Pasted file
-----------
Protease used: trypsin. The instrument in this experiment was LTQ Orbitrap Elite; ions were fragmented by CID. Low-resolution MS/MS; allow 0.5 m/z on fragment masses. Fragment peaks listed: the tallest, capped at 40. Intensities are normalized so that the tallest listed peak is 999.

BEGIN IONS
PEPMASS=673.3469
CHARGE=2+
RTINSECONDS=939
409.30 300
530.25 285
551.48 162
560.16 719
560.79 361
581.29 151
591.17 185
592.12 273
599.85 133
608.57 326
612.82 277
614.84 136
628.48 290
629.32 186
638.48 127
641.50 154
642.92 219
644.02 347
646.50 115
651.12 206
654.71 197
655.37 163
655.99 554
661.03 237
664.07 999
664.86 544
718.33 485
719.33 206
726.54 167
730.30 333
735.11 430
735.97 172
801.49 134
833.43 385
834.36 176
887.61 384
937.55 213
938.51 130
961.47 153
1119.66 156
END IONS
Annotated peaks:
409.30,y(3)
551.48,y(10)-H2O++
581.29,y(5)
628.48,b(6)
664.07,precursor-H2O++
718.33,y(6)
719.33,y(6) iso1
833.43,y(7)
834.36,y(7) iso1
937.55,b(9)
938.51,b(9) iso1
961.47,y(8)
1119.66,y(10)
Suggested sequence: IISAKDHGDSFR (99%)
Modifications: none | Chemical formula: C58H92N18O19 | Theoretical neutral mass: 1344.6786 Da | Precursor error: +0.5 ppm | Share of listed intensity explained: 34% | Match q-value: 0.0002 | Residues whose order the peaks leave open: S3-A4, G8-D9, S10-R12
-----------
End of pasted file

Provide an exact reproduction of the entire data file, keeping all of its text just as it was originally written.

Protease used: trypsin. The instrument in this experiment was LTQ Orbitrap Elite; ions were fragmented by CID. Low-resolution MS/MS; allow 0.5 m/z on fragment masses. Fragment peaks listed: the tallest, capped at 40. Intensities are normalized so that the tallest listed peak is 999.

BEGIN IONS
PEPMASS=673.3469
CHARGE=2+
RTINSECONDS=939
409.30 300
530.25 285
551.48 162
560.16 719
560.79 361
581.29 151
591.17 185
592.12 273
599.85 133
608.57 326
612.82 277
614.84 136
628.48 290
629.32 186
638.48 127
641.50 154
642.92 219
644.02 347
646.50 115
651.12 206
654.71 197
655.37 163
655.99 554
661.03 237
664.07 999
664.86 544
718.33 485
719.33 206
726.54 167
730.30 333
735.11 430
735.97 172
801.49 134
833.43 385
834.36 176
887.61 384
937.55 213
938.51 130
961.47 153
1119.66 156
END IONS
Annotated peaks:
409.30,y(3)
551.48,y(10)-H2O++
581.29,y(5)
628.48,b(6)
664.07,precursor-H2O++
718.33,y(6)
719.33,y(6) iso1
833.43,y(7)
834.36,y(7) iso1
937.55,b(9)
938.51,b(9) iso1
961.47,y(8)
1119.66,y(10)
Suggested sequence: IISAKDHGDSFR (99%)
Modifications: none | Chemical formula: C58H92N18O19 | Theoretical neutral mass: 1344.6786 Da | Precursor error: +0.5 ppm | Share of listed intensity explained: 34% | Match q-value: 0.0002 | Residues whose order the peaks leave open: S3-A4, G8-D9, S10-R12